What it’s like to freeze live on national television. On Monday, international politics academic Dr Benjamin Habib bombed, badly, on ABC News 24, where he’d been called on to talk about North Korea’s nuclear ambitions. He was unable to get more than two or three words into any of his questions before falling into a frightened silence. After two or three attempts, he said, “I’m losing it here”, and the interview was terminated.

If you’ve wondered what was going on inside his head, he’s written a detailed article on the experience on his blog. 

“I am reflecting here on the worst public embarrassment of my career. Two days ago I appeared live on television on ABC News Breakfast … The interview was a disaster from the get-go as I melted down under the weight of anxiety. The experience was mortifying, the feeling afterward devastating and the humiliation very very public.”

Habib writes he suffered with severe anxiety, which rose steadily in the hours leading up to the interview.

“Michael Rowland introduced me and then threw to me with his first question. I have no memory of his actual question, my mind all of the sudden swimming in a haze. As I realised that seconds were ticking away without me forming a coherent answer, the physical anxiety reactions intensified. I babbled and stumbled, my carefully prepared comments slipping away from my conscious awareness. Michael and Virginia, seeing that I was struggling, asked prompting questions in an effort to change tack and help me out of the hole. I very much appreciated their efforts to shepherd me through the interview, but it was to no avail …

“I was in complete shock. I have never before experienced such an intense anxiety reaction, even as someone with a long history with social anxieties. I was grateful at this point to Virginia, grabbed my arm as soon as the live feed cut and said “don’t worry, it’s OK.” I was then led out of the studio room by one of the tech guys, who was also kind and supportive, as were the staff in the editing room. I was then led back out into the lobby and offered a coffee in the cafeteria, but I felt so terrible that I fled the building directly.”

Habib says he’s speaking out about his experiences to prompt discussion about mental health problems.

“After some reflection over the past couple of days, I’ve come to see feel a responsibility as someone with a position of influence, who has experienced extreme anxiety and associated period bouts of depression, to share my experiences and attempt to normalise mental health as an issue for the young people I work with … If I can help someone with anxiety feel better about themselves then my shitty experience on national television will have been worth it.”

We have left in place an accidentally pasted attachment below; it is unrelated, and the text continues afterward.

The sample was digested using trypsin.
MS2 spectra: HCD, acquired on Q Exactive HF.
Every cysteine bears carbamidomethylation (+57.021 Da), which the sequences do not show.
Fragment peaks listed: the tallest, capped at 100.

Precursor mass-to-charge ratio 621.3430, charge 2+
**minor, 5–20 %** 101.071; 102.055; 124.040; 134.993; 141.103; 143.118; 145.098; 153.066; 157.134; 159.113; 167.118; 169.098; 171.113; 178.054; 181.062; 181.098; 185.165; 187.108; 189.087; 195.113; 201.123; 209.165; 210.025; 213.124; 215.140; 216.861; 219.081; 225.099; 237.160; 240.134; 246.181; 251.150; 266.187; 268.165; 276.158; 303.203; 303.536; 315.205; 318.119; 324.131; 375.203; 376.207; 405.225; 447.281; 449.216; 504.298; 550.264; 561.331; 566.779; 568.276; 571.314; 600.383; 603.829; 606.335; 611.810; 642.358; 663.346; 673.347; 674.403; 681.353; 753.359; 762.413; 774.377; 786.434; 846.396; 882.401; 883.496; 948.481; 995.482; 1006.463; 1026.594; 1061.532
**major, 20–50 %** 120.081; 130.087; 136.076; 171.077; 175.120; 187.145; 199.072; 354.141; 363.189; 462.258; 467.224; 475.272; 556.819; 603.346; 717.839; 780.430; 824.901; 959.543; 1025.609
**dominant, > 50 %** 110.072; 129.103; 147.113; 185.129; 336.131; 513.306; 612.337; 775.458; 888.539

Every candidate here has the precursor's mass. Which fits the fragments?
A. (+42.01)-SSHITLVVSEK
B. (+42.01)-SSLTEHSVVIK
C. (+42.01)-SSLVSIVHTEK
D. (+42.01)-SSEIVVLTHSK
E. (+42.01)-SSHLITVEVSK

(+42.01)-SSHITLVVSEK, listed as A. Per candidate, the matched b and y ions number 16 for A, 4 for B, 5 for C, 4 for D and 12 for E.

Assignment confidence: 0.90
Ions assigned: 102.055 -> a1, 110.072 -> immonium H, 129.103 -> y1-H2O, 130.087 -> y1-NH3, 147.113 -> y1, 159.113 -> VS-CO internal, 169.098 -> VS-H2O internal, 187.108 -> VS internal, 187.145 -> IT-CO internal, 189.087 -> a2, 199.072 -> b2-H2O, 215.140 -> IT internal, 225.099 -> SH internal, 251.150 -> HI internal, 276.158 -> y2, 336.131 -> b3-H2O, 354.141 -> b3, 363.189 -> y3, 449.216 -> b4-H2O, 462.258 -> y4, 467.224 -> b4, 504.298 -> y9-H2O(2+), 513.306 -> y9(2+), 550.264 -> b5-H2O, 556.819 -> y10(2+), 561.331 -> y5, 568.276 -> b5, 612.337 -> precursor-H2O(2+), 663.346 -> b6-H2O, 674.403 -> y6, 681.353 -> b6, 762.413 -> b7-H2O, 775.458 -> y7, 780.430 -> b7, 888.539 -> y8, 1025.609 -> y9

Smith only sort of involved in review. Former ANZ boss Mike Smith is to review the ABC’s business coverage in its eight independent editorial review, the Fin Review told us this morning. Which had us scratching our heads. What’s next, Malcolm Turnbull to review NBN coverage?

Turns out we needn’t have worried. Smith will have some input, sure, but he’s not writing the review. The Fin got it basically right but gave the impression Smith was on equal footing with Kerry Blackburn. To quote: “Smith will work on the review with Kerry Blackburn, a journalist and broadcast consultant who has consulted for the BBC Trust for eight years.”

But it’s Blackburn’s review, ABC head of editorial policy Alan Sunderland assured ABC staff this morning in an email.

“Normally, the relevant program teams are informed about the review after the content which is to be reviewed has been broadcast and/or published, to assist in preserving the integrity of the process.

“However, given that this review has been the subject of some comment in the Financial Review this morning, I think it might be useful to set the record straight now.”

Meanwhile Smith, along with a few others, have been invited to submit their thoughts about the financial coverage.

“As part of the review, Ms Blackburn was keen to get a range of views from stakeholders about the ABC’s business coverage as well as reviewing a sample of the actual content. To achieve that, Mr Smith has agreed to provide input from the perspective of a former CEO of a major company. A wide range of other companies, business organisations and trade unions have also been invited to provide short submissions of their own.

“In addition, we are currently gathering audience feedback, complaints and comments in relation to our coverage.”

— Myriam Robin

Drops and sources. Speculating on the sources behind a journalists story is fun, but fraught at the best of times. Yesterday saw a bit of inter-News Corp mud-flinging on Twitter, after Peter van Onselen claimed, in since “unreservedly retracted” comments, that the Herald Sun‘s Stuart Robert scoop was “a drop from the Abbott camp to hurt one of Turnbull’s backers”. “Dirty business,” PVO tweeted, to rebuke from the Herald Sun’s national political editor Ellen Whinnett. “You are completely wrong,” she wrote. “You didn’t break the yarn. You have no idea how we got it. You’re wrong.”